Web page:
Molecular dynamics simulations and quantum-mechanical calculations were performed to characterize a supramolecular tris(imidazolyl) calixarene Zn2+ aqua complex, as a biomimetic model for the catalyzed hydration of carbon dioxide to bicarbonate, H2O + CO2 → H + + HCO3 -. On the basis of potential-of-mean- force (PMF) calculations, stable conformations had distorted 3-fold symmetry and supported either one or zero encapsulated water molecules. The conformation with an encapsulated water molecule is calculated to be lower in free energy than the conformation with an empty cavity (ΔG = 1.2 kcal/mol) and is the calculated free-energy minimum in solution. CO2 molecule partitioning into the cavity is shown to be very facile, proceeding with a barrier of 1.6 kcal/mol from a weak encounter complex which stabilizes the species by about 1.0 kcal/mol. The stabilization energy of CO2 is calculated to be larger than that of H2O (ΔΔG = 1.4 kcal/mol), suggesting that the complex will preferentially encapsulate CO2 in solution. In contrast, the PMF for a bicarbonate anion entering the cavity is calculated to be repulsive in all nonbonding regions of the cavity, due to the diameter of the calixarene walls. Geometry optimization of the Zn-bound hydroxide complex with an encapsulated CO2 molecule showed that multiple noncovalent interactions direct the reactants into optimal position for nucleophilic addition to occur. The calixarene complex is a structural mimic of the hydrophilic/hydrophobic divide in the enzyme, providing a functional effect for CO2 addition in the catalytic cycle. The results show that Zn-binding calixarene scaffolds can be potential synthetic biomimetics for CO 2 hydration catalysis, both in terms of preferentially encapsulating CO2 from solution and by spatially fixing the reactive species inside the cavity.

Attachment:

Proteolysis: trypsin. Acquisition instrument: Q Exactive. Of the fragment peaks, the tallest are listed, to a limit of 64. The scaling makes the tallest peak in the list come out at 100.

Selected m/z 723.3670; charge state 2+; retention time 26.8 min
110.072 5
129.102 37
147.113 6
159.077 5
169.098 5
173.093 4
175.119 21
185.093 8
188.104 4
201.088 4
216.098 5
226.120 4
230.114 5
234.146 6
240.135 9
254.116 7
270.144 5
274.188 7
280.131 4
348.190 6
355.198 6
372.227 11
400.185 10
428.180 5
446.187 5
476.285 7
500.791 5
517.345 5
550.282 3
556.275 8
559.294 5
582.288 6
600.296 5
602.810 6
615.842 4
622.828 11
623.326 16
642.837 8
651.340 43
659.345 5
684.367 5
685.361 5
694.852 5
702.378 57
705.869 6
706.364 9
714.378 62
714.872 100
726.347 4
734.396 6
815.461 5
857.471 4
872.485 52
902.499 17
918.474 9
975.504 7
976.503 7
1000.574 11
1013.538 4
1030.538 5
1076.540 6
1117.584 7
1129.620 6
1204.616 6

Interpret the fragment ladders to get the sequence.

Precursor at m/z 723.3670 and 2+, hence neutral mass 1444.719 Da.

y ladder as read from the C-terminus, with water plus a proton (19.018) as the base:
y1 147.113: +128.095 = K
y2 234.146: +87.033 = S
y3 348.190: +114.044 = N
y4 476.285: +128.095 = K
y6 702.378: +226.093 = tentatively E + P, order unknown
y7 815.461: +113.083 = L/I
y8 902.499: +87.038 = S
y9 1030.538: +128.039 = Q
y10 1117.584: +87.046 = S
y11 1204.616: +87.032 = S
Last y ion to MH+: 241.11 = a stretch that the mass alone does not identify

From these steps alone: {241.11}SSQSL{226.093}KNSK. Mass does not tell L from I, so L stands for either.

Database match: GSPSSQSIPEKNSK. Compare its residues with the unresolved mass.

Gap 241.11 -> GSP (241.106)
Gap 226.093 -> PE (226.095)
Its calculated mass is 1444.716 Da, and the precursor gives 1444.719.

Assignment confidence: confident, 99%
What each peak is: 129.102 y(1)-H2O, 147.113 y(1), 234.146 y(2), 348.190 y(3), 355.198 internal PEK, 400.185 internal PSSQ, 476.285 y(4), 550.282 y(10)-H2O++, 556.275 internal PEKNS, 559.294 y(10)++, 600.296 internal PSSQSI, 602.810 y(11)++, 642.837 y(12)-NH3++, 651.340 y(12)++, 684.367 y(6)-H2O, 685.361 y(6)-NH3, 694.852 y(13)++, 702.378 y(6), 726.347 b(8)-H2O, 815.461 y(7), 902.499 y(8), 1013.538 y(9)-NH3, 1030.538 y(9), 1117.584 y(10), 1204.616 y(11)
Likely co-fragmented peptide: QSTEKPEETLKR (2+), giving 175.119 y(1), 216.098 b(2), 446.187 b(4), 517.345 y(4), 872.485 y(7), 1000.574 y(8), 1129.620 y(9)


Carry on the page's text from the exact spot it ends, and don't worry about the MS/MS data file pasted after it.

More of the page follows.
ASJC Scopus subject areas
- Physical and Theoretical Chemistry
- Computer Science Applications